The proper traveler… thinks it a waste to move from his own home if nothing happens inside him as a result. I mean something fundamental, like a chemical change when two substances come into contact.
Freya Stark, LettersComing Home or "Re-Entry" after a semester abroad is more of a challenge than most students expect. Some students find it even more difficult than adjusting to life abroad.
Here are a few of the most common re-entry challenges :
- Boredom. Old familiar routines are dull. Yawn! Ho Hum.
- “No One Wants to Hear” about your experience.
- You Can’t Explain your experiences, much less your feelings.
- Reverse “Homesickness” and nostalgia.
- Relationships Have Changed since you left.
- Friends and Family See “Wrong” Changes in you and are upset.
- Communication is difficult; and People Misunderstand.
- Feelings of Alienation and Being Critical of home society.
- Inability to Apply New Knowledge & Skills.
- Sense of Loss of the relevance and even the compartmentalization of your experience.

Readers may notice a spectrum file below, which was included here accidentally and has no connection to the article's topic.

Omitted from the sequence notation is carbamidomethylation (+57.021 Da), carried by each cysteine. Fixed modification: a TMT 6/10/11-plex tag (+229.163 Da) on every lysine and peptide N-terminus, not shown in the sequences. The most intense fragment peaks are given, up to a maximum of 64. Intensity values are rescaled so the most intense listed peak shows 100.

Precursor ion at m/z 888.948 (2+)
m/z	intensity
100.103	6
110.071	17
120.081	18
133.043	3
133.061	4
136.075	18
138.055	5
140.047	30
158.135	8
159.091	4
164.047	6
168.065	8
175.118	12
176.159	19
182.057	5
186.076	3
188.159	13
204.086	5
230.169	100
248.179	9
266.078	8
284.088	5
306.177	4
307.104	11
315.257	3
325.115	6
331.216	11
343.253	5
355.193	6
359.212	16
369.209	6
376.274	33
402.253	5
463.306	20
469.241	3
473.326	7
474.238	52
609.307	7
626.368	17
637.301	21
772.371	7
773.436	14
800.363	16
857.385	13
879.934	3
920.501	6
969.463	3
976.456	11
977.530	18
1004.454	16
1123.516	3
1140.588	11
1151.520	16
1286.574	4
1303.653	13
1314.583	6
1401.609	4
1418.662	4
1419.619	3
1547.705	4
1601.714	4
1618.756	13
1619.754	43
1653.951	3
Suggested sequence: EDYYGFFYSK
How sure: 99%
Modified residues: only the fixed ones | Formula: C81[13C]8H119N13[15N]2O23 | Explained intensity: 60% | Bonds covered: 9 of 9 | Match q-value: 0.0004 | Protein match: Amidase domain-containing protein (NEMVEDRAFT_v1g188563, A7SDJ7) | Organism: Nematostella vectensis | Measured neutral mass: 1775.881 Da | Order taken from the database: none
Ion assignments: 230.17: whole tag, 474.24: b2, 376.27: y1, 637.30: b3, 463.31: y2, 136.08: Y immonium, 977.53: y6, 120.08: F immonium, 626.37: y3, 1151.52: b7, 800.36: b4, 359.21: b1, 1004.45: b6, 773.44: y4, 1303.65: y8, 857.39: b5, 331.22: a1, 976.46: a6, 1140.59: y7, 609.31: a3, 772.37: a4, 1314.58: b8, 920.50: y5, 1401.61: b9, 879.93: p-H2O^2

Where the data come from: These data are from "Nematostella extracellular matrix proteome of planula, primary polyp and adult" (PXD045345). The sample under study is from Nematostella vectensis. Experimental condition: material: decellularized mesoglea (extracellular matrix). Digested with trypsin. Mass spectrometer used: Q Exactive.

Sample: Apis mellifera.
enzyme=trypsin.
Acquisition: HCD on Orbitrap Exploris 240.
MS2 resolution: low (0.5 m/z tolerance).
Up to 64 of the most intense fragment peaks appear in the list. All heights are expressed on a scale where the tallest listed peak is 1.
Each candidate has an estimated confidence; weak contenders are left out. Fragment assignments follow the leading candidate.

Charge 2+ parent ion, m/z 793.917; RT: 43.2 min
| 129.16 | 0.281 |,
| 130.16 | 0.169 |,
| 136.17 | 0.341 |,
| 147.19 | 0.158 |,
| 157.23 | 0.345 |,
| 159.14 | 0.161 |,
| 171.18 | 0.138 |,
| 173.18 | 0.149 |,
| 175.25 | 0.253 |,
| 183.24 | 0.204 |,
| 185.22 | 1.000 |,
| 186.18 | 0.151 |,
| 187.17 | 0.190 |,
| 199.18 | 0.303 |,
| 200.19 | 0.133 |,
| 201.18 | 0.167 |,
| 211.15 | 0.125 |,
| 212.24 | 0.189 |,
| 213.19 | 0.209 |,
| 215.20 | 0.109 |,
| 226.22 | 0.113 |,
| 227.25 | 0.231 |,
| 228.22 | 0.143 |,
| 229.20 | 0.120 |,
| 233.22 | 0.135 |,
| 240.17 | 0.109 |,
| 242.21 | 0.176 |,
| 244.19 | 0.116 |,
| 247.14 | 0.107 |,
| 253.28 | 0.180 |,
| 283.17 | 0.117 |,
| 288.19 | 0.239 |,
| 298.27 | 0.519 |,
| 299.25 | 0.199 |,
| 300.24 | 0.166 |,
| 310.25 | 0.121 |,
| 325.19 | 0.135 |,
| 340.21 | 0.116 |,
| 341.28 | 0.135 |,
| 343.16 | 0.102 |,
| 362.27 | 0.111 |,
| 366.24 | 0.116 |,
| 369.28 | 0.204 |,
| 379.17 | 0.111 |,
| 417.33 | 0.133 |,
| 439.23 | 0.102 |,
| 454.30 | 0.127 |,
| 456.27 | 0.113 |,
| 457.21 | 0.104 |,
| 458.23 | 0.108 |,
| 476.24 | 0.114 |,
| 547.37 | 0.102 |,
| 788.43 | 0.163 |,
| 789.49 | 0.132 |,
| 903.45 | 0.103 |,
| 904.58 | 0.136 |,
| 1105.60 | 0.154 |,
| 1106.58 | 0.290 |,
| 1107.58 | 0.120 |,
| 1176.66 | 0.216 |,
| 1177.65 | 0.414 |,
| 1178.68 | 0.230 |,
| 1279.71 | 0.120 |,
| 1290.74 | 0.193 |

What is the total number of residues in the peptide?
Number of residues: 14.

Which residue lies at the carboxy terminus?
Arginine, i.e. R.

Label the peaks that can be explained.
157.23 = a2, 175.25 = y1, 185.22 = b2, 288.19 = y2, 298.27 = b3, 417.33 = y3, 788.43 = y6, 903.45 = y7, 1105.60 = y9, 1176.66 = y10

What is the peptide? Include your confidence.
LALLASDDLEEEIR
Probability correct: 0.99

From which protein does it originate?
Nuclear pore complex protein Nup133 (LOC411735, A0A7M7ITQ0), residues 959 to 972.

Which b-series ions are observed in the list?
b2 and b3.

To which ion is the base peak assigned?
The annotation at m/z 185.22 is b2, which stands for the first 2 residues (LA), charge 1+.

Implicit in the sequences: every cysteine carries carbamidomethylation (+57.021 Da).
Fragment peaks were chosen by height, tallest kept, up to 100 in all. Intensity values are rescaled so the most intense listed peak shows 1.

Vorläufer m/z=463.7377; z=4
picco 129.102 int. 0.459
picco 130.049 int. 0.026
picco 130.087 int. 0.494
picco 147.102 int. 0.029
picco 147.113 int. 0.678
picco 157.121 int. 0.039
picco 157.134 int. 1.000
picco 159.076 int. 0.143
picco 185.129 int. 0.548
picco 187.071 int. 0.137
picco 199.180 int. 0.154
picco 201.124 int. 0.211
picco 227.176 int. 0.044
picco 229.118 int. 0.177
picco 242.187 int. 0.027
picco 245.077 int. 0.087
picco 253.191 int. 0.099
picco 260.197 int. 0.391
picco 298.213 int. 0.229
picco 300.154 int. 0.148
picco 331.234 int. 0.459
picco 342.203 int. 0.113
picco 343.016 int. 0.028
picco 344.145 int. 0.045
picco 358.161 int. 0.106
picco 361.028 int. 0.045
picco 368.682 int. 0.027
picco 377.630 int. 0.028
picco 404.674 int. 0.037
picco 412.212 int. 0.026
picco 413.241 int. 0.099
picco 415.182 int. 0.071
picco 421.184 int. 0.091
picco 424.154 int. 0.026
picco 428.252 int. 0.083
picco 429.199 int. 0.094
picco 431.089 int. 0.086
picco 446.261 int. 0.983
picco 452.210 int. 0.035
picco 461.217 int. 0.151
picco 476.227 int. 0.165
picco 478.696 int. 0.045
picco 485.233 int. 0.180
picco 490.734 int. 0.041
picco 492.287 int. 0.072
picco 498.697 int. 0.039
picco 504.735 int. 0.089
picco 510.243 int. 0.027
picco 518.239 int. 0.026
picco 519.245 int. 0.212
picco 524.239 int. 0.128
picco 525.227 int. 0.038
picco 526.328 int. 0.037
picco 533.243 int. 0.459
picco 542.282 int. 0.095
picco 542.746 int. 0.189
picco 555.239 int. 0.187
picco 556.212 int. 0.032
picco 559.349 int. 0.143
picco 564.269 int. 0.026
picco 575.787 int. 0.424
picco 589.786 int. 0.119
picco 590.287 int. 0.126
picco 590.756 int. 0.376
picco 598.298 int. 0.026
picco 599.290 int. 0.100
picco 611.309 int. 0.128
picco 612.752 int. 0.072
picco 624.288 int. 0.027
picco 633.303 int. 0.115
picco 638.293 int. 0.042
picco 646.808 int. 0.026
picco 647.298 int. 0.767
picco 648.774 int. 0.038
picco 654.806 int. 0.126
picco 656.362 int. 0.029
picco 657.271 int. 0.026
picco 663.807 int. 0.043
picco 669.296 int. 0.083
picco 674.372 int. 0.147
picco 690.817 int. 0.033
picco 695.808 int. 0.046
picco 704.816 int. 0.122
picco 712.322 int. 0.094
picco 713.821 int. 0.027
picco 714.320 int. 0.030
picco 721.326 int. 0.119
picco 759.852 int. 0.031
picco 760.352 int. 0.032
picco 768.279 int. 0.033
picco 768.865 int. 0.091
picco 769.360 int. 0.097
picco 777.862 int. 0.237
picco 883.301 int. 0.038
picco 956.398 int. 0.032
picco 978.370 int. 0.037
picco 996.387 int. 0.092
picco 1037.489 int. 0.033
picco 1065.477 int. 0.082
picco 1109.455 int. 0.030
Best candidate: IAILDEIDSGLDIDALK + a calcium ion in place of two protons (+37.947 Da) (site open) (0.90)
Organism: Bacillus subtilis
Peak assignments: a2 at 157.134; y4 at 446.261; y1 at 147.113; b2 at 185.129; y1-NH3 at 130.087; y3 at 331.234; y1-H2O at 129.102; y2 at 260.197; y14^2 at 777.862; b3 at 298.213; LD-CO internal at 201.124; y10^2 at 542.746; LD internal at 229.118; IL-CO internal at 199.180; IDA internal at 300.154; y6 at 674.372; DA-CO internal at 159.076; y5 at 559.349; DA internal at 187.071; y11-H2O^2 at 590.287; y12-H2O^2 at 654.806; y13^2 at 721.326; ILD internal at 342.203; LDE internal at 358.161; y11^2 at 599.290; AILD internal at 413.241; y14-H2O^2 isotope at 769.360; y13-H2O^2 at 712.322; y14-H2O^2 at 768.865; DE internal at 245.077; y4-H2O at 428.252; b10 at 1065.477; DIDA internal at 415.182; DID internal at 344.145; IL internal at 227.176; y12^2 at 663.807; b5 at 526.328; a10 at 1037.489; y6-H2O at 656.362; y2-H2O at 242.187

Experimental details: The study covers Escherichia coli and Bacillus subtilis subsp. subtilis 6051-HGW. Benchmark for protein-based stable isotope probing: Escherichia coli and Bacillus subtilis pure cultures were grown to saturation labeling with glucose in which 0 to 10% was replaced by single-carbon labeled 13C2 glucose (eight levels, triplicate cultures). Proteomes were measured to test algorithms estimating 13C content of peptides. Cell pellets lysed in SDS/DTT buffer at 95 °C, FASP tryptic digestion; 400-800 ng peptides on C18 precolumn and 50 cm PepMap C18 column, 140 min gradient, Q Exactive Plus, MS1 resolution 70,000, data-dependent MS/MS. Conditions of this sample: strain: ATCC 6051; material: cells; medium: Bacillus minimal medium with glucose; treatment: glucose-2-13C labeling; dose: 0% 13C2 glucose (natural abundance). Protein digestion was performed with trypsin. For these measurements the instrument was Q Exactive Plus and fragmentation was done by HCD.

Choosing a Good Re-EntryJust as with culture stress on the out-going side, you want to pay attention what's going on inside. This is the time when students can do some of their most important work and learn the most from their semester abroad.
- Compose different versions of your story. This process will help you clarify what was important and meaninful (and WHY!) about your experience abroad. Think about answering specific questions. What you focus on will differ depending upon the audience you have in mind (i.e. the friend from whom you feel distant vs your faculty mentor).
- Personal (for family & friends): What did you value about the semester? Why was it important to you? How have you changed and why is that important to you and your goals?
- Professional (for faculty and business settings): What intercultural skills did you acquire that are important to you? What particular part of your study-abroad experience relates to your discipline or future goals?
- Invest yourself in the international. Get involved by volunteering with an international organization like Refugee Immigration Ministry (RIM) Or get involved with a Merrimack student group that focuses on the international. Keep in touch with your host family and friends.
- Cultivate curiosity. Keep up your work in your foreign language. Read the international news from your host country and explore.
- Be proactive. If you continue to feel alienated or isolated, contact the Hamel Health Center.
- Be a mentor. Consider being a mentor through the GEO for other students interested in global education. Host a coffee house for FYE at the GEO's Red House.
Here are a few resources you may find helpful: